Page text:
Let It Be, released in 1970, was The Beatles' final album, which landed several months after the iconic group split up.

The Lord Of The Rings director, Peter Jackson, will direct the new Beatles documentary, which will see the New Zealand filmmaker use 55 hours of unseen footage from the recording sessions of their Let It Be record.

Expanding on his new project, Jackson says, "The 55 hours of never-before-seen footage and 140 hours of audio made available to us, ensures this movie will be the ultimate ‘fly on the wall’ experience that Beatles fans have long dreamt about - it’s like a time machine transports us back to 1969, and we get to sit in the studio watching these four friends make great music together."

The footage was initially recorded by Michael Lindsay-Hogg, and was expected to be aired as a TV special. Instead it was developed into an 80-minute documentary which included their iconic 1969 London rooftop show, which took place exactly 50 years ago today (30 January). The documentary was released just days after the album in 1970, but was soon retracted from circulation in the 1980s.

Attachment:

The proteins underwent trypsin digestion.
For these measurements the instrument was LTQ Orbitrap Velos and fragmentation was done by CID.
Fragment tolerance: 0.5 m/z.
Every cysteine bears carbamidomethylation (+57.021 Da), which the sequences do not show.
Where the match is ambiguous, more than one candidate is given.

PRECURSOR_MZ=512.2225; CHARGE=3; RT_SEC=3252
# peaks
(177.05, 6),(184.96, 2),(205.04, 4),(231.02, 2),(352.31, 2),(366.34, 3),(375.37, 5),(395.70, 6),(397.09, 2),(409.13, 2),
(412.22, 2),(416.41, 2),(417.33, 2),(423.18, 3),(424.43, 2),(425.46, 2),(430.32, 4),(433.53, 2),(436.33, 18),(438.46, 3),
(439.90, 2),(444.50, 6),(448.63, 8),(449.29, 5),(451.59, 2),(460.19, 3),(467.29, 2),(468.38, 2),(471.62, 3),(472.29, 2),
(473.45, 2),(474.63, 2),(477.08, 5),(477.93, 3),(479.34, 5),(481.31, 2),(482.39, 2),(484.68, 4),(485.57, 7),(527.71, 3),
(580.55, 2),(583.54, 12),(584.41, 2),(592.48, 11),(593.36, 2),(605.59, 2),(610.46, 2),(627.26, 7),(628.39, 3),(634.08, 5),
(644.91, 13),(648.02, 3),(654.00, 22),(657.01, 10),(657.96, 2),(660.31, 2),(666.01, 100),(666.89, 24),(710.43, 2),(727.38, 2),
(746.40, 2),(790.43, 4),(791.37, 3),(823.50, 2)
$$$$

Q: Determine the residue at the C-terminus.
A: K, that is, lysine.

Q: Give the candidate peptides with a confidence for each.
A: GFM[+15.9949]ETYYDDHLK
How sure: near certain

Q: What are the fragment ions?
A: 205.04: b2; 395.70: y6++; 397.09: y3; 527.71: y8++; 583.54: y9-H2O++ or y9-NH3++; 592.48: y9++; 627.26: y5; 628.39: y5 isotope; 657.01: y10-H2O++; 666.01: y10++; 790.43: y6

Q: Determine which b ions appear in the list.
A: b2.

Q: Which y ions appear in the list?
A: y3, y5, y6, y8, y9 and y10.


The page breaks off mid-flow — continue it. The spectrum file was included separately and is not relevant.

Jackson explains, “After reviewing all the footage and audio that Michael Lindsay-Hogg shot 18 months before they broke up, it’s simply an amazing historical treasure-trove. Sure, there’s moments of drama - but none of the discord this project has long been associated with. Watching John, Paul, George, and Ringo work together, creating now-classic songs from scratch, is not only fascinating - it’s funny, uplifting and surprisingly intimate."

NME reported in September 2018 that Paul McCartney hinted at the new documentary, "I think there may be a new version of it. That’s kind of the latest gossip. There’s a lot of footage, and the original movie came out, and it was really sort of about the break-up of The Beatles. And so for me, it was a little sad, the movie."

The new documentary is currently in production, and has the go-ahead from Sir Paul McCartney, Sir Ringo Starr, Yoko Ono, and Olivia Harrison.

Peter Jackson's documentary is yet to get a release date, but it will arrive with a restored version of Michael Lindsay-Hogg's original documentary.